City officials invited to Africa

Alisa Boswell

Portales city leaders may be headed for Zambia, Africa, next summer for further meetings with Zambian kings Nzamane and Mukunis.

The kings have offered to pay all costs except for flights to and from Zambia.

“Next July, we would like to expect some people to come to Zambia,” said Patrick Mapalo, an ambassador to the kings. “The royal highness has extended this invitation to foster these relations by having New Mexico officials come to Zambia.”

City officials met with Mapalo and other ambassador Andrew Chapuma Friday afternoon to further discuss cultural and educational relations between New Mexico and Zambia, Africa.

“Then they can say, ‘you have seen Zambia. Now how do you think we could progress with this relationship?’” Mapalo said.

The two Zambian kings visited Portales on Oct. 5 for a luncheon with city officials and to tour the Abengoa ethanol plant, which converts sorghum.

Mapalo and Chapuma covered a variety of topics, from Zambia’s medical care and government to its natural resources and raining season, as officials asked further questions on topics, such as the Zambian housing market, health care and game parks.

The two men compared and contrasted Zambian resources to those of New Mexico, saying they have little wind but in Zambia it rains six months straight every year.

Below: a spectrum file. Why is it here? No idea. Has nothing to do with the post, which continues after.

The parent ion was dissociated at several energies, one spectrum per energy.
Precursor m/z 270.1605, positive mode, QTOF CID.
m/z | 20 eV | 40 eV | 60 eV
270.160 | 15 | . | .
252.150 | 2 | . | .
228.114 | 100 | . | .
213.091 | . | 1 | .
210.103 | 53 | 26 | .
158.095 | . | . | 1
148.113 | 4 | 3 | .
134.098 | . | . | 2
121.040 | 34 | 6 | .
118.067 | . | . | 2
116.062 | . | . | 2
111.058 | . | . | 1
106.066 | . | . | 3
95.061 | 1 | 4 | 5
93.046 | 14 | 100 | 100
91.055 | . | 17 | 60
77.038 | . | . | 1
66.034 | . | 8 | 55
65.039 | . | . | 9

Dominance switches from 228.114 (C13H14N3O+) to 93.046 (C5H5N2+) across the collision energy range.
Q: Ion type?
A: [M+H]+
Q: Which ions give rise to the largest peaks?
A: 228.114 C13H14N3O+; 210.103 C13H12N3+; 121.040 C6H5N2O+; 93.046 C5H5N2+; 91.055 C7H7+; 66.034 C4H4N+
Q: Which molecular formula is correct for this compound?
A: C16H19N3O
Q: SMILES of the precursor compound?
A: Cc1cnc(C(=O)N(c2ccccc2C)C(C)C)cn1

“Our royal highness is wanting to find out more about how this is done, Mapalo said of the process of turning sorghum into ethanol.

Zambia currently uses sugar cane for ethanol, but according to Mapalo, Zambian officials want to learn more about using sorghum due to the abundance growing in the country.

“The other important aspect of these relations is the Africa Growth Opportunity Act,” Mapalo said, saying the act is being presented to U.S. Congress and states that over 1,000 African products can be shipped into the U.S. without fees.

Mapalo and Chapuma said most products in Zambia are organic and the country is abundant in sugar cane, sorghum, oil, diamonds, coffee and agriculture.

The two men also mentioned fostering exchange programs between universities in Zambia and Eastern New Mexico University as well as pen pal programs between public school students.

After discussing some details of their country, the two men again extended an invitation on behalf of their kings for Portales city officials to visit Zambia.

City officials told the two ambassadors they would love to be able to see their country.

“I’m very excited to foster this relationship,” City Councilor Leo Lovett said in response to the ambassador. “You said your country is hospitable. You’ll find the same in Portales. We’re very open to new types of relationships.”